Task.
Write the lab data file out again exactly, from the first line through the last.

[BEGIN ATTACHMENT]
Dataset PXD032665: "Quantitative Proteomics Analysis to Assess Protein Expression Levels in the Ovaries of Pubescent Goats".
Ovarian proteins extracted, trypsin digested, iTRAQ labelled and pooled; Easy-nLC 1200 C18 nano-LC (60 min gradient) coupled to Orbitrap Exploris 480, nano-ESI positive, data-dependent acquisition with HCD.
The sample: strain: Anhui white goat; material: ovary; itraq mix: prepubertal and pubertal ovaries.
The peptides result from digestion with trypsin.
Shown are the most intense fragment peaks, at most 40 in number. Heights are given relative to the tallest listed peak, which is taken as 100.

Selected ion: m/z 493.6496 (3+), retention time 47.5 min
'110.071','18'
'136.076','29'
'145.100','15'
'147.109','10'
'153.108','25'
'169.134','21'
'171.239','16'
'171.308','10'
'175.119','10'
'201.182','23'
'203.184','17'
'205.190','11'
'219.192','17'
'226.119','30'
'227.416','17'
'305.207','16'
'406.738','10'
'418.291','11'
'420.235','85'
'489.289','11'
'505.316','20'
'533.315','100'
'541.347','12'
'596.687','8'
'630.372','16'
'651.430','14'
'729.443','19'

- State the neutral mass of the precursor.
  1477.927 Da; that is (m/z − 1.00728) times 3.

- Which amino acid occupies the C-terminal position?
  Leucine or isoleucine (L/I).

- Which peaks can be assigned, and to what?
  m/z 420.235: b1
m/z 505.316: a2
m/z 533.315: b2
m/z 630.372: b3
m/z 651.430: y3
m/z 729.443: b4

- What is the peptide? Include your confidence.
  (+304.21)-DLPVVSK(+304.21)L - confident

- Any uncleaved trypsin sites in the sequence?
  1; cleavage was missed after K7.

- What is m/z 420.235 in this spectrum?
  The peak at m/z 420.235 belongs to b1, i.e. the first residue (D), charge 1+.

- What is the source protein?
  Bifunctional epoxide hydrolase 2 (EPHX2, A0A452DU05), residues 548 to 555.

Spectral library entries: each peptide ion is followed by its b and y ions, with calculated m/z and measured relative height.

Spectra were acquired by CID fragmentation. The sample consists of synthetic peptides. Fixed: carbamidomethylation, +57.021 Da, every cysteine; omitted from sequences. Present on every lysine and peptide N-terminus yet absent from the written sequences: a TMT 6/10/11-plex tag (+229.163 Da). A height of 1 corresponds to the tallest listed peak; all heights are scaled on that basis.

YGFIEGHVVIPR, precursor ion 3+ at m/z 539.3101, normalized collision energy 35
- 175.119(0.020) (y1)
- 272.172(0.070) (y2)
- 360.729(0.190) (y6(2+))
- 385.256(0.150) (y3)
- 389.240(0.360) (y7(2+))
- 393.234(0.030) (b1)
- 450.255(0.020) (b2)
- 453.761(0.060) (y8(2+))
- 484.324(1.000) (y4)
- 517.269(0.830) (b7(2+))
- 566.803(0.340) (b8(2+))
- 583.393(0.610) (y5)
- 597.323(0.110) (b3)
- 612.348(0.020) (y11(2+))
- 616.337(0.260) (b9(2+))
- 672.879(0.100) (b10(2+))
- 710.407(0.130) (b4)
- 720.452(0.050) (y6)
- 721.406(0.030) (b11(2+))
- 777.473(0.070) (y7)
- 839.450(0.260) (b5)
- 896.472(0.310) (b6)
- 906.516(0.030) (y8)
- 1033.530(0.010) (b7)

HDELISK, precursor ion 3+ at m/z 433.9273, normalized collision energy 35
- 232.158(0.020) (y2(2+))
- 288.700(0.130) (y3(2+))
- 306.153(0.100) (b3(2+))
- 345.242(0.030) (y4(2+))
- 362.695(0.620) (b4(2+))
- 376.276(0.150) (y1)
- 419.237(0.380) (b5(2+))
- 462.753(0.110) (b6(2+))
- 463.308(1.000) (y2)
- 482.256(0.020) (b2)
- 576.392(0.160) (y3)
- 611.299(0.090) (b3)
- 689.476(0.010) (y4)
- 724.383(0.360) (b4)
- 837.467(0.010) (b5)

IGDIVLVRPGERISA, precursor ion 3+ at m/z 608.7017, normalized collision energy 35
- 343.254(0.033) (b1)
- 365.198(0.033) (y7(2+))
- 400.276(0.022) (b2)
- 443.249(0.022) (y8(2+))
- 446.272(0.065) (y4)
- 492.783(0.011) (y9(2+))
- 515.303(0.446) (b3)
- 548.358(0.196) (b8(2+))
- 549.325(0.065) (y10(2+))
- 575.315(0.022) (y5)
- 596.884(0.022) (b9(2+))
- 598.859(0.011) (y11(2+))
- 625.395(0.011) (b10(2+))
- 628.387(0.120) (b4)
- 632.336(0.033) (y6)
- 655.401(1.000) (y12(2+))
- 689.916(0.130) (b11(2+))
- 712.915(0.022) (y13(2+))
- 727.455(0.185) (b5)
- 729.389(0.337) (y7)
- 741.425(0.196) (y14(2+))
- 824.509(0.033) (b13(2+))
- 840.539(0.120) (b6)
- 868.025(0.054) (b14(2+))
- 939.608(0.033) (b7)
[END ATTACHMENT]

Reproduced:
Dataset PXD032665: "Quantitative Proteomics Analysis to Assess Protein Expression Levels in the Ovaries of Pubescent Goats".
Ovarian proteins extracted, trypsin digested, iTRAQ labelled and pooled; Easy-nLC 1200 C18 nano-LC (60 min gradient) coupled to Orbitrap Exploris 480, nano-ESI positive, data-dependent acquisition with HCD.
The sample: strain: Anhui white goat; material: ovary; itraq mix: prepubertal and pubertal ovaries.
The peptides result from digestion with trypsin.
Shown are the most intense fragment peaks, at most 40 in number. Heights are given relative to the tallest listed peak, which is taken as 100.

Selected ion: m/z 493.6496 (3+), retention time 47.5 min
'110.071','18'
'136.076','29'
'145.100','15'
'147.109','10'
'153.108','25'
'169.134','21'
'171.239','16'
'171.308','10'
'175.119','10'
'201.182','23'
'203.184','17'
'205.190','11'
'219.192','17'
'226.119','30'
'227.416','17'
'305.207','16'
'406.738','10'
'418.291','11'
'420.235','85'
'489.289','11'
'505.316','20'
'533.315','100'
'541.347','12'
'596.687','8'
'630.372','16'
'651.430','14'
'729.443','19'

- State the neutral mass of the precursor.
  1477.927 Da; that is (m/z − 1.00728) times 3.

- Which amino acid occupies the C-terminal position?
  Leucine or isoleucine (L/I).

- Which peaks can be assigned, and to what?
  m/z 420.235: b1
m/z 505.316: a2
m/z 533.315: b2
m/z 630.372: b3
m/z 651.430: y3
m/z 729.443: b4

- What is the peptide? Include your confidence.
  (+304.21)-DLPVVSK(+304.21)L - confident

- Any uncleaved trypsin sites in the sequence?
  1; cleavage was missed after K7.

- What is m/z 420.235 in this spectrum?
  The peak at m/z 420.235 belongs to b1, i.e. the first residue (D), charge 1+.

- What is the source protein?
  Bifunctional epoxide hydrolase 2 (EPHX2, A0A452DU05), residues 548 to 555.

Spectral library entries: each peptide ion is followed by its b and y ions, with calculated m/z and measured relative height.

Spectra were acquired by CID fragmentation. The sample consists of synthetic peptides. Fixed: carbamidomethylation, +57.021 Da, every cysteine; omitted from sequences. Present on every lysine and peptide N-terminus yet absent from the written sequences: a TMT 6/10/11-plex tag (+229.163 Da). A height of 1 corresponds to the tallest listed peak; all heights are scaled on that basis.

YGFIEGHVVIPR, precursor ion 3+ at m/z 539.3101, normalized collision energy 35
- 175.119(0.020) (y1)
- 272.172(0.070) (y2)
- 360.729(0.190) (y6(2+))
- 385.256(0.150) (y3)
- 389.240(0.360) (y7(2+))
- 393.234(0.030) (b1)
- 450.255(0.020) (b2)
- 453.761(0.060) (y8(2+))
- 484.324(1.000) (y4)
- 517.269(0.830) (b7(2+))
- 566.803(0.340) (b8(2+))
- 583.393(0.610) (y5)
- 597.323(0.110) (b3)
- 612.348(0.020) (y11(2+))
- 616.337(0.260) (b9(2+))
- 672.879(0.100) (b10(2+))
- 710.407(0.130) (b4)
- 720.452(0.050) (y6)
- 721.406(0.030) (b11(2+))
- 777.473(0.070) (y7)
- 839.450(0.260) (b5)
- 896.472(0.310) (b6)
- 906.516(0.030) (y8)
- 1033.530(0.010) (b7)

HDELISK, precursor ion 3+ at m/z 433.9273, normalized collision energy 35
- 232.158(0.020) (y2(2+))
- 288.700(0.130) (y3(2+))
- 306.153(0.100) (b3(2+))
- 345.242(0.030) (y4(2+))
- 362.695(0.620) (b4(2+))
- 376.276(0.150) (y1)
- 419.237(0.380) (b5(2+))
- 462.753(0.110) (b6(2+))
- 463.308(1.000) (y2)
- 482.256(0.020) (b2)
- 576.392(0.160) (y3)
- 611.299(0.090) (b3)
- 689.476(0.010) (y4)
- 724.383(0.360) (b4)
- 837.467(0.010) (b5)

IGDIVLVRPGERISA, precursor ion 3+ at m/z 608.7017, normalized collision energy 35
- 343.254(0.033) (b1)
- 365.198(0.033) (y7(2+))
- 400.276(0.022) (b2)
- 443.249(0.022) (y8(2+))
- 446.272(0.065) (y4)
- 492.783(0.011) (y9(2+))
- 515.303(0.446) (b3)
- 548.358(0.196) (b8(2+))
- 549.325(0.065) (y10(2+))
- 575.315(0.022) (y5)
- 596.884(0.022) (b9(2+))
- 598.859(0.011) (y11(2+))
- 625.395(0.011) (b10(2+))
- 628.387(0.120) (b4)
- 632.336(0.033) (y6)
- 655.401(1.000) (y12(2+))
- 689.916(0.130) (b11(2+))
- 712.915(0.022) (y13(2+))
- 727.455(0.185) (b5)
- 729.389(0.337) (y7)
- 741.425(0.196) (y14(2+))
- 824.509(0.033) (b13(2+))
- 840.539(0.120) (b6)
- 868.025(0.054) (b14(2+))
- 939.608(0.033) (b7)